In defining classical Christian education the distinction is often made between “instrumental education” which has a goal of training you to do something, that is, it prepares you for a job, and “formative education” which aims to shape and nurture you in wisdom and virtue. Classical education, what we strive for at Veritas, is the latter. It was interesting last week to read about a speech by Marilynne Robinson at Stanford University. Robinson is one of the most highly regarded writers of our time. (I have recommended several of her books on my annual Christmas reading list -coming again soon.) In the 2015 annual Presidential Lecture in the Arts and Humanities, Robinson addressed a troubling trend in higher education. [The same trend is taking place in high schools.] Basically, the shift is away from any sort of formative education to an exclusively instrumental education. Robinson addressed the political implications of the shifts in our educational system.
The original rationale behind an American liberal arts education – to play a vital role in democratizing privilege – “is under attack, or is being forgotten,” Robinson said. Now, universities by and large do not attempt to “prepare people for citizenship and democracy.” Instead, they educate them to be members of a “docile, most skilled, working class.”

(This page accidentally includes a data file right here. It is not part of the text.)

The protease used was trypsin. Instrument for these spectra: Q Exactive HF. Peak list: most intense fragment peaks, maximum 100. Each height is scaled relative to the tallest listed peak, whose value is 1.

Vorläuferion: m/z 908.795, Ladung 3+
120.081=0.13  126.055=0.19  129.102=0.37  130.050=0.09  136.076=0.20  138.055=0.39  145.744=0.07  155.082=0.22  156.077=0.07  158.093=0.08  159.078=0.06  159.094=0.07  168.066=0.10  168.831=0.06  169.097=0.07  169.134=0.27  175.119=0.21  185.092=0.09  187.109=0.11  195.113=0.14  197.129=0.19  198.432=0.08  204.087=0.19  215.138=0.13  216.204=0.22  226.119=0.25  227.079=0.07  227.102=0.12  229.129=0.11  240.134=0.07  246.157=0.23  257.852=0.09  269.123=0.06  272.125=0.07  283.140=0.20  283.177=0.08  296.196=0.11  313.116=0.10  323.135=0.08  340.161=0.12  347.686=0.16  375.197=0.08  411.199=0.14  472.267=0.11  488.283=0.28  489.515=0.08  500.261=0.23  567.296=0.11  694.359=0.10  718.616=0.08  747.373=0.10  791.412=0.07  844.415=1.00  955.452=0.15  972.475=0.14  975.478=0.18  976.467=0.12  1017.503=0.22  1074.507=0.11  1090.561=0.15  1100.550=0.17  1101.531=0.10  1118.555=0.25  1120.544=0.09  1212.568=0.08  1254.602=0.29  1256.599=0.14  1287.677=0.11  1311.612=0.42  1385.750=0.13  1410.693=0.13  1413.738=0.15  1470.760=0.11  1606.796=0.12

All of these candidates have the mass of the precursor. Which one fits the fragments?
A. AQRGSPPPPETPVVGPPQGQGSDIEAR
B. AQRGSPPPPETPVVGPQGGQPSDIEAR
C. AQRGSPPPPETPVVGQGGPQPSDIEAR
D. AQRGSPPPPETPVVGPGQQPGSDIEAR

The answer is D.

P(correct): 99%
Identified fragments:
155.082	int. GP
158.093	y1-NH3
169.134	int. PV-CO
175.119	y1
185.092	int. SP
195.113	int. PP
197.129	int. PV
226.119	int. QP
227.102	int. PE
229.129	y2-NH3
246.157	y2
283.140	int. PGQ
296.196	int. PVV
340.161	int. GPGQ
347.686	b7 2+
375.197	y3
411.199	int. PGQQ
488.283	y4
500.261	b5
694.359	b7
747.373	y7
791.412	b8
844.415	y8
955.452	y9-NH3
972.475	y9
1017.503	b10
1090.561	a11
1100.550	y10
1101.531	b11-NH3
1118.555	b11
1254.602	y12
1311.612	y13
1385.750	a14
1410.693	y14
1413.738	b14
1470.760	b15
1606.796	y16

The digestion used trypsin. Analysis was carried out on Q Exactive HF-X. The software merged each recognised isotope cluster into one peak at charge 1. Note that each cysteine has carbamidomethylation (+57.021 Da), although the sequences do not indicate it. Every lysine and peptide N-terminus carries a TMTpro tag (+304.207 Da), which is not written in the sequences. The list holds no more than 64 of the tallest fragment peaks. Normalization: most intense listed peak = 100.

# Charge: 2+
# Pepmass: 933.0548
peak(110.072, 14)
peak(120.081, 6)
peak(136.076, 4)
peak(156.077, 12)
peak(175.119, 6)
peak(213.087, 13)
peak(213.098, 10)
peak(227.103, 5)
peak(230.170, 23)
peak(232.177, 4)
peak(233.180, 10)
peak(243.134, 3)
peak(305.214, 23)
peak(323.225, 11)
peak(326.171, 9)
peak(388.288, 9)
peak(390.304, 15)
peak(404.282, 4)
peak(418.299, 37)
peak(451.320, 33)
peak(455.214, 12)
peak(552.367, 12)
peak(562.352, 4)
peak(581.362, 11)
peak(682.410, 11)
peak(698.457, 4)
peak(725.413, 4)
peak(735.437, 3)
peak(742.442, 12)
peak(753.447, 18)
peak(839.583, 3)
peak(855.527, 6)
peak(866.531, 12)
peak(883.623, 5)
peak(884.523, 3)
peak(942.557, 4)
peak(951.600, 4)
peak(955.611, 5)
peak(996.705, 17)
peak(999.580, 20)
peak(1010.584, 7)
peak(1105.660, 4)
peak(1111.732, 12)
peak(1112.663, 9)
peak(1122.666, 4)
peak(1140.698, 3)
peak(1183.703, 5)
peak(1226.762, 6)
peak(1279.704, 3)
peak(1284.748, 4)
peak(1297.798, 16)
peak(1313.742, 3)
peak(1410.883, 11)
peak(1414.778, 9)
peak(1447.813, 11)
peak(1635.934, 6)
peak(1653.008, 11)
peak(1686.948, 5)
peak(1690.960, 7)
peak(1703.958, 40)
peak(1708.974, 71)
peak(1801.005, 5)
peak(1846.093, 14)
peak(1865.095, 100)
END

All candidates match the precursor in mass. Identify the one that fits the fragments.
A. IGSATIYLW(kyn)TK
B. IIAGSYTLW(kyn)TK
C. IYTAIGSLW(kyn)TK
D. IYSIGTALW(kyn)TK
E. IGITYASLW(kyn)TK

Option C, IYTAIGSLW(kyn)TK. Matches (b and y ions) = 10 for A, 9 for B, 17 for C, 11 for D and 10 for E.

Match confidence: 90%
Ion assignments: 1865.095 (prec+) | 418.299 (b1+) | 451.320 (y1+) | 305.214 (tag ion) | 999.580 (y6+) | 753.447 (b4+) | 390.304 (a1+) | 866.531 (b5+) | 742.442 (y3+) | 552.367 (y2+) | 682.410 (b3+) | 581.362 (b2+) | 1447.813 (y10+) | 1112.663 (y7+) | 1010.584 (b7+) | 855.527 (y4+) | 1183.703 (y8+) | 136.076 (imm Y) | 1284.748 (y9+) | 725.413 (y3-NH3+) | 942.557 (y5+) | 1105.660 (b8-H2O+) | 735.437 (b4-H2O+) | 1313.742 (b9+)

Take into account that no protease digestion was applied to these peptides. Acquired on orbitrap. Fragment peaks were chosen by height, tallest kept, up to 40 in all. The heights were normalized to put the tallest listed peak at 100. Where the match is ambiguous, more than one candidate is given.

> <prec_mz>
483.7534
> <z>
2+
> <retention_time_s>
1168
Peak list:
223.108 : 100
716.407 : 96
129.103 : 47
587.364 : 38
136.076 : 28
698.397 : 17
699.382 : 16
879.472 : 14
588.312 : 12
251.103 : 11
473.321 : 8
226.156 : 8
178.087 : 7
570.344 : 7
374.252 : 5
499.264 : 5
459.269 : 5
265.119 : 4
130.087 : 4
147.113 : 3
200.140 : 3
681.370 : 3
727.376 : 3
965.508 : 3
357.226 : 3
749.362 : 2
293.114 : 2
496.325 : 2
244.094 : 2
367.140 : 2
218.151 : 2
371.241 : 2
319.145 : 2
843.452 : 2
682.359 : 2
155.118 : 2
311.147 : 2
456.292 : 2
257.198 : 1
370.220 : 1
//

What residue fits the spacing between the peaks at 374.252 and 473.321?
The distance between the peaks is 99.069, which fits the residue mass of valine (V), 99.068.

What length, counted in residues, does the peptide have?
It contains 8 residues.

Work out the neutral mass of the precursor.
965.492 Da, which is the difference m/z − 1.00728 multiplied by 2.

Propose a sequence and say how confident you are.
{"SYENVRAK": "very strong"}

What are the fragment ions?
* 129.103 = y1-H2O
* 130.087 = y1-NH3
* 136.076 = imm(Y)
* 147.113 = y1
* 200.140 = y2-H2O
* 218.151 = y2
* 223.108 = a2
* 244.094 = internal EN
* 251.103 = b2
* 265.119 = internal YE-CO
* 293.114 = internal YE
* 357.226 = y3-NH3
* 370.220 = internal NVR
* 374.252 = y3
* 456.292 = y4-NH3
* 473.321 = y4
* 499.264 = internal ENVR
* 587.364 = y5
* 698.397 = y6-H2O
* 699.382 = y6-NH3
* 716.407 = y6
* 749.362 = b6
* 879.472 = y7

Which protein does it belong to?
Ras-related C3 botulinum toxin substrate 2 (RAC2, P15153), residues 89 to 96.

As Robinson put it, “We have persuaded ourselves that the role of the middle ranks of our population is to be of use to the economy, more precisely to the future economy – of which we know nothing for certain.”
“While the citizen can entertain aspirations for the society as a whole and take pride in its achievements, the taxpayer, as presently imagined, simply does not want to pay taxes,”
Education (how we’ve shaped the thinking of the past several generations of Americans) is at the root of many of our political divisions today. We have failed to create true citizens and have grown a nation of economic cogs -people who perform jobs and pay taxes with little concern for the foundations of our country or the virtues that bind us together.